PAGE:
(IDW's issues are officially No Export for You to the UK, for licencing reasons, although it's easy to find the TPBs in comic shops.)

Some comics works

  • The Dalek Chronicles. This comic ran in the Gerry Anderson-linked anthology title TV Century 21 from 1965 to 1967, featuring the Daleks in general and the Emperor Dalek in particular as the Villain Protagonists, killing and destroying everything in sight. This strip owed its existence to the fact that Terry Nation personally owned the copyright in the Daleks and initially licensed them separately. For its time it was distinctly Darker and Edgier than the main Doctor Who strip, and was partially written by the first script editor of Doctor Who, David Whitaker. It has a much higher reputation among fans than the early Doctor Who strips, and parts of its content undoubtedly influenced plots and Dalek characterisation and tech in later TV stories, such as the Emperor Dalek and, of course, the storyline about the nonconformist (though still violent) hippy Dalek who decided to go against the Emperor and defend pretty things—to the death! The later ones actually have some excellent artwork by Ron Turner.
  • Abslom Daak Dalek Killer: A Barbarian Hero In Space, doubling as both Space Opera and a partial Deconstruction of Anti-Hero tropes. It starred a rather dim-witted Ax Crazy/Ineffectual Loner on a perpetual Roaring Rampage of Revenge against the Daleks, who had exterminated his lover, a Rich Bitch Fallen Princess (literally a princess, too). After her extermination she ended up un-alive in a cryo-chamber. He lived during the same 26th century time period as Bernice Summerfield, and met her a couple of times.

Tropes used in the comics

Tropes used in Doctor Who Adventures


Two color, relatively high budgeted Doctor Who film adaptations, Dr. Who and the Daleks (based on the Season 1 Dalek debut story "The Daleks") and Daleks' Invasion Earth 2150 A.D. (based on the second Dalek story "The Dalek Invasion of Earth" from Season 2) came out in the 1960s. The films, starring Peter Cushing, shortened and dumbed down the stories, meaning that they cut out much Padding, but simplified the themes, softened the characters and overall made things Lighter and Softer. The Doctor underwent Flanderization into a human Absent-Minded Professor literally called Dr. Who who had invented a time machine called TARDIS (no "the"). His grand-daughter Susan was de-aged to prepubescence and Barbara and Ian were changed from teachers to Doctor Who's grown-up elder grand-daughter and her incompetent Plucky Comic Relief boyfriend. The second film replaced Barbara and Ian with Doctor Who's niece Louise and Tom Campbell, a bumbling policeman who anticipated a couple of TV companions by stumbling into TARDIS thinking it was a real police box. Needless to say, they occur in a Alternate Continuity from the series. At least one official prose spin-off short story has been published featuring the movieverse characters. Bernard Cribbins, who played Campbell, later played Wilfred Mott in the TV series forty years later. Steven Moffat, current showrunner of the main series has cited the movie Daleks as inspiration for the Dalek design of series 5.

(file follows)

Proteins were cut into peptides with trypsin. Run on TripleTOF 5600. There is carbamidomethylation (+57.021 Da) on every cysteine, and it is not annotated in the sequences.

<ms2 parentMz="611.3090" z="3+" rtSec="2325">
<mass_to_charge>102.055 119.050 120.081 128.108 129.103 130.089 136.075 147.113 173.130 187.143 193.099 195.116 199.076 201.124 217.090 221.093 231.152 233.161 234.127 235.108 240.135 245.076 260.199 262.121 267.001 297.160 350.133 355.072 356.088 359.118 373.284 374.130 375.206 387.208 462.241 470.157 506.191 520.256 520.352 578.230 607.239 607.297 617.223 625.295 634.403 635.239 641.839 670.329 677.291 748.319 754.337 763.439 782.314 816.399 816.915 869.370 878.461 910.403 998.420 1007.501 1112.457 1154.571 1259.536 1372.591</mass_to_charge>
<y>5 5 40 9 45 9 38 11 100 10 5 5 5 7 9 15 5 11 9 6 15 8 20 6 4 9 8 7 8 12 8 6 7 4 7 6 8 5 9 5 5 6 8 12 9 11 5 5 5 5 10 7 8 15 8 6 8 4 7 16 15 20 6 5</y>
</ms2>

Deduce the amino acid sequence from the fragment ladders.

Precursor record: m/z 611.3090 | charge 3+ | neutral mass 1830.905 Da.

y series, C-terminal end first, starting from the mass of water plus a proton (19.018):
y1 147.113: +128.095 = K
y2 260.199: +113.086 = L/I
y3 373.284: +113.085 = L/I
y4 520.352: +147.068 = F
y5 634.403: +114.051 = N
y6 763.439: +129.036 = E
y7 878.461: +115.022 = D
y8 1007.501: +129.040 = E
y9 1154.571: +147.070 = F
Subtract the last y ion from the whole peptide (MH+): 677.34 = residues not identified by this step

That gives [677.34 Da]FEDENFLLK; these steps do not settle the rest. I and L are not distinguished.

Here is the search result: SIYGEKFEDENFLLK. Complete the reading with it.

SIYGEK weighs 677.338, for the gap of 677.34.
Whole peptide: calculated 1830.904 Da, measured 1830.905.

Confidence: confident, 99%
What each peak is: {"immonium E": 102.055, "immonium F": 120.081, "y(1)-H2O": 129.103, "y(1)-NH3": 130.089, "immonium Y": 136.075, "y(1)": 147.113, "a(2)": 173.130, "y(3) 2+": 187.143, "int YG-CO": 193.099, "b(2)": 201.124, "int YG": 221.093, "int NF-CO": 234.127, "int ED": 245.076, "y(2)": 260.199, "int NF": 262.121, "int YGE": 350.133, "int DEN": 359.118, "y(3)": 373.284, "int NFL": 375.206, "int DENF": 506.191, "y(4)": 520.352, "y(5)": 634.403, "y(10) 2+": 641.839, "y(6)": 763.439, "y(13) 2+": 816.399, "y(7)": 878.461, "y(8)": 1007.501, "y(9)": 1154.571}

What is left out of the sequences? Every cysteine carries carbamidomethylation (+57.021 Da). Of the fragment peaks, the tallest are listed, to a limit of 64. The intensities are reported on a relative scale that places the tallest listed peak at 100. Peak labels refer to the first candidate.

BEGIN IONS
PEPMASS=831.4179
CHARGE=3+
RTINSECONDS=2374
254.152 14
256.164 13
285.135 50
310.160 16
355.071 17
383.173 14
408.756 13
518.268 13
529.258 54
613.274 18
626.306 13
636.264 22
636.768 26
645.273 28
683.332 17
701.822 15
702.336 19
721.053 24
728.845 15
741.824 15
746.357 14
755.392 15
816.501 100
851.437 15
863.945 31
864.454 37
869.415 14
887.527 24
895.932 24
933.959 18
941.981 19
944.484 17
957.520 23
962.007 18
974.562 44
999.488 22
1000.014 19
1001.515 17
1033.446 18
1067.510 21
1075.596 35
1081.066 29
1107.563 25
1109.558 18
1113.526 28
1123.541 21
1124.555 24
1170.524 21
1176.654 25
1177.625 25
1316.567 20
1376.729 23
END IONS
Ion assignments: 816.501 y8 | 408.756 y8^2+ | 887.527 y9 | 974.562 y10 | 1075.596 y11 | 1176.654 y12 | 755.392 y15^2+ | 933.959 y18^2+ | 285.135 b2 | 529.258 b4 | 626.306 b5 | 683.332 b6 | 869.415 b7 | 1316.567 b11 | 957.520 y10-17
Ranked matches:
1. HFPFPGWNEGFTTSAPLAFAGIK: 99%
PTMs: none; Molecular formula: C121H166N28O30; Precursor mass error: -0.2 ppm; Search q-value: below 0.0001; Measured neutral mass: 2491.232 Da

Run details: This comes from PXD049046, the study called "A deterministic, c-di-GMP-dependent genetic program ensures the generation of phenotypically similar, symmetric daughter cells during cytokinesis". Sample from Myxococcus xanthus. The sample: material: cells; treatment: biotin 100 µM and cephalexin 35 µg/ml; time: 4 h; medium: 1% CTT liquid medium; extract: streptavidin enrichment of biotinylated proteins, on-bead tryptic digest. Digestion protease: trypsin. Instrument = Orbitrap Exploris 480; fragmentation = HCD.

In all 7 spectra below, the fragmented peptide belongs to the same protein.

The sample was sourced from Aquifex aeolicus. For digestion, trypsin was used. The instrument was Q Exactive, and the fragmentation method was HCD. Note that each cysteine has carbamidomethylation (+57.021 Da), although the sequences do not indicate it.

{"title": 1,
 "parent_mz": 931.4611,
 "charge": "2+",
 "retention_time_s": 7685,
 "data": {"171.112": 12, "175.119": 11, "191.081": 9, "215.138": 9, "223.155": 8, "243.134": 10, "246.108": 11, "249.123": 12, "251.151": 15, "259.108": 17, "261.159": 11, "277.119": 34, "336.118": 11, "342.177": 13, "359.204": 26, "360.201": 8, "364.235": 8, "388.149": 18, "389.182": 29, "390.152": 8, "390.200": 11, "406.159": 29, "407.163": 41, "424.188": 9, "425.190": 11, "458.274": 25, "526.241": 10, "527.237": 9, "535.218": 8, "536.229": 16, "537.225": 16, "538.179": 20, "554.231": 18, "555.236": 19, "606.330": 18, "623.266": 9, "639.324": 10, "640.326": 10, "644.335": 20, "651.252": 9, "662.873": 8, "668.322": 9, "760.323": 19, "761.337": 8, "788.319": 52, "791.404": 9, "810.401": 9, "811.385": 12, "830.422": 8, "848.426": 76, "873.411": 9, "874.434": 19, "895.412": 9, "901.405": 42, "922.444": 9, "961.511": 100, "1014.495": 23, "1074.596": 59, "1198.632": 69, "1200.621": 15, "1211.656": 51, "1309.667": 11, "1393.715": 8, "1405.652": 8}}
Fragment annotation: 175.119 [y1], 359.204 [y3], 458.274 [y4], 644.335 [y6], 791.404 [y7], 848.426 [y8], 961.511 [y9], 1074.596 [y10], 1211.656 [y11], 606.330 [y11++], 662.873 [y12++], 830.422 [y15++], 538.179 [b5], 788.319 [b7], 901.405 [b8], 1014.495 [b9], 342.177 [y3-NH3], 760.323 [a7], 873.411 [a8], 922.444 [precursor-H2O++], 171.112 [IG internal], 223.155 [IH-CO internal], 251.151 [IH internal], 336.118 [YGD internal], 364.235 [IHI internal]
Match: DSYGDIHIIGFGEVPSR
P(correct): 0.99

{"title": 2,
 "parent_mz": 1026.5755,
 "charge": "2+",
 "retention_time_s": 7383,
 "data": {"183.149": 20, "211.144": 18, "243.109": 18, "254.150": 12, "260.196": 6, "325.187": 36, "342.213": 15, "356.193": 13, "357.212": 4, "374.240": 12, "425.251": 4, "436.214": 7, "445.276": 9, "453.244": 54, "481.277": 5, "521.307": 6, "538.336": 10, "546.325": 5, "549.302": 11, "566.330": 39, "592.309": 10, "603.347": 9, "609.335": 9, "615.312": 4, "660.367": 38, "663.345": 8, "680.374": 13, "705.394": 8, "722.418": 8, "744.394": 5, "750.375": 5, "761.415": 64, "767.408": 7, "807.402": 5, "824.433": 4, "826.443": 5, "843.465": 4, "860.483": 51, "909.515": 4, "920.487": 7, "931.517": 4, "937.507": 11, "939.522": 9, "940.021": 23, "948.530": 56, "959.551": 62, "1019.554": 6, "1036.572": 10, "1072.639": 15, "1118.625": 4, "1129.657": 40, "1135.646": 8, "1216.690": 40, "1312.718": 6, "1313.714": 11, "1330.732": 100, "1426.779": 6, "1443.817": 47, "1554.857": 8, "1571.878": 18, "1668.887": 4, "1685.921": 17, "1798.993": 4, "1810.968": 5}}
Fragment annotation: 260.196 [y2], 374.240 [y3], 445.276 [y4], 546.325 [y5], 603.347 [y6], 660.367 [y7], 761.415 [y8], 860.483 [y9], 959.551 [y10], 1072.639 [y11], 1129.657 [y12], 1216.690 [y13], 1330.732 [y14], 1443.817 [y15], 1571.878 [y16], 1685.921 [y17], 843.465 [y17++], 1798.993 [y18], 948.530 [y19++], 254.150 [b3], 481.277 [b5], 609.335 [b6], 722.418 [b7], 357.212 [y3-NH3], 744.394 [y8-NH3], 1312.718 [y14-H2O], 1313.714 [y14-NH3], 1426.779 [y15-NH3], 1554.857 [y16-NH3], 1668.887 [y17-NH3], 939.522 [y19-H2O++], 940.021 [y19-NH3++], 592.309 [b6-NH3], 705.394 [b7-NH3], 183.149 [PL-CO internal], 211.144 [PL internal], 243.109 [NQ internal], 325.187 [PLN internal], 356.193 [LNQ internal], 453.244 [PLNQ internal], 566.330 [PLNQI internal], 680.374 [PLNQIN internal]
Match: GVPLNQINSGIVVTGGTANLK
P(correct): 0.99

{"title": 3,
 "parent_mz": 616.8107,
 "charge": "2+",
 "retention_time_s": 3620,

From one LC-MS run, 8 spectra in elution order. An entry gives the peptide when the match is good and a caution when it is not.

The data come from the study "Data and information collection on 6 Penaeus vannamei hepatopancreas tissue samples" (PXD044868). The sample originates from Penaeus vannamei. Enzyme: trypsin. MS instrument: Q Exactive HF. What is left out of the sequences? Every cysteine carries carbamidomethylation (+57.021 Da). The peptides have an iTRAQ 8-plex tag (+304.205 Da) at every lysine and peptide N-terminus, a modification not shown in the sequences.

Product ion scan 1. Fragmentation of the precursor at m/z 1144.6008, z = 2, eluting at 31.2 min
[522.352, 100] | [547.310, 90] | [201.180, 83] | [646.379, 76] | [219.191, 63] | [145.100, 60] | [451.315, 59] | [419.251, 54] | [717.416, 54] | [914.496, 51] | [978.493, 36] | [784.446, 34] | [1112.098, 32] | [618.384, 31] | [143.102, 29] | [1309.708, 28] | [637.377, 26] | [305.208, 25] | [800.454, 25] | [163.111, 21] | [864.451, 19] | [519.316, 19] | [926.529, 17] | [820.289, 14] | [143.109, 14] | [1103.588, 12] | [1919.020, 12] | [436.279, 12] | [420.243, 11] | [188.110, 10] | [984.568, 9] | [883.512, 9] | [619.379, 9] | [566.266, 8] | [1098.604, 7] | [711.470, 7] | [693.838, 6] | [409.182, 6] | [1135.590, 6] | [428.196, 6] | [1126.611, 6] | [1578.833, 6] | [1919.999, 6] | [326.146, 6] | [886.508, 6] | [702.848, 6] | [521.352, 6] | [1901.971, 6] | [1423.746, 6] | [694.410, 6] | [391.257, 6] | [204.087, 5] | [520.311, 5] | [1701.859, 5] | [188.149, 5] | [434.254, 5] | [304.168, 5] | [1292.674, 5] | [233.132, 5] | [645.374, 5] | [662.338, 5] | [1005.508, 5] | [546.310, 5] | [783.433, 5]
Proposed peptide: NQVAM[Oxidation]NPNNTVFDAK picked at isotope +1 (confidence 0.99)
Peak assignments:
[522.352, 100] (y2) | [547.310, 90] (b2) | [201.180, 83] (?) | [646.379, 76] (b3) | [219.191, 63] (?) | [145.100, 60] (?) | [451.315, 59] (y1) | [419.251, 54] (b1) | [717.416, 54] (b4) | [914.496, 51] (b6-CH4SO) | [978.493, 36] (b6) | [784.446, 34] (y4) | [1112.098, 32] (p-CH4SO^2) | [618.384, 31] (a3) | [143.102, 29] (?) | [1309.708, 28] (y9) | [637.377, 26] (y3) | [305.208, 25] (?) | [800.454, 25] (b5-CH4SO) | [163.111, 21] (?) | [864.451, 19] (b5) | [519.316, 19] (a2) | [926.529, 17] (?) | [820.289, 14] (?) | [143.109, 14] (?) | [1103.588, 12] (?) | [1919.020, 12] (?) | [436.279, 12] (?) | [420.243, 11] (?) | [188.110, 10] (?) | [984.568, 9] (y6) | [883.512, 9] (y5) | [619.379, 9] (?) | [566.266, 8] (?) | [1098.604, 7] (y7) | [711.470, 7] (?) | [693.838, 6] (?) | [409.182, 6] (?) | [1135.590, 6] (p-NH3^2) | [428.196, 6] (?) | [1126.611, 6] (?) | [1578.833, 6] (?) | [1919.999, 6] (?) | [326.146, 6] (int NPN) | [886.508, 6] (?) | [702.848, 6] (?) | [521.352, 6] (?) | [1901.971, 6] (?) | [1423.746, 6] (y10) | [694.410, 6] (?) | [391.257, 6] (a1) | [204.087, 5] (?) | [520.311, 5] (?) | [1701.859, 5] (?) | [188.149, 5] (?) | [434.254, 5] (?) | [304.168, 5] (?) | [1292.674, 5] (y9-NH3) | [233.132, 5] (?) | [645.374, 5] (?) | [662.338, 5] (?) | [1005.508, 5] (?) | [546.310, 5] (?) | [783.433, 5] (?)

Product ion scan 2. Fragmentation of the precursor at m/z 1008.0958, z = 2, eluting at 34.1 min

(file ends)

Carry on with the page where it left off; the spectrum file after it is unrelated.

Tropes used in Doctor Who films

Animation/Web Original

In the 1980s, Canadian company Nelvana planned to produce an animated Who series for American network CBS, which fell through. Early concept art for the series featured a Doctor who bore a striking resemblance to Egon Spengler, from The Real Ghostbusters.

About a decade after Doctor Who went off the air, BBCi started experimenting with the series, doing webcast dramas with animated elements - most notable of these is Death Comes to Time, set in an apparent Alternative Continuity. It ends with the Doctor (seemingly) Killed Off for Real, and might have paved the way for a series Revival (with another Time Lord now having assumed the place of the Doctor), but that didn't happen. They also did an adaptation of aborted TV story Shada, with the Eighth Doctor taking the place of the Fourth, and an original Sixth Doctor story, Real Time.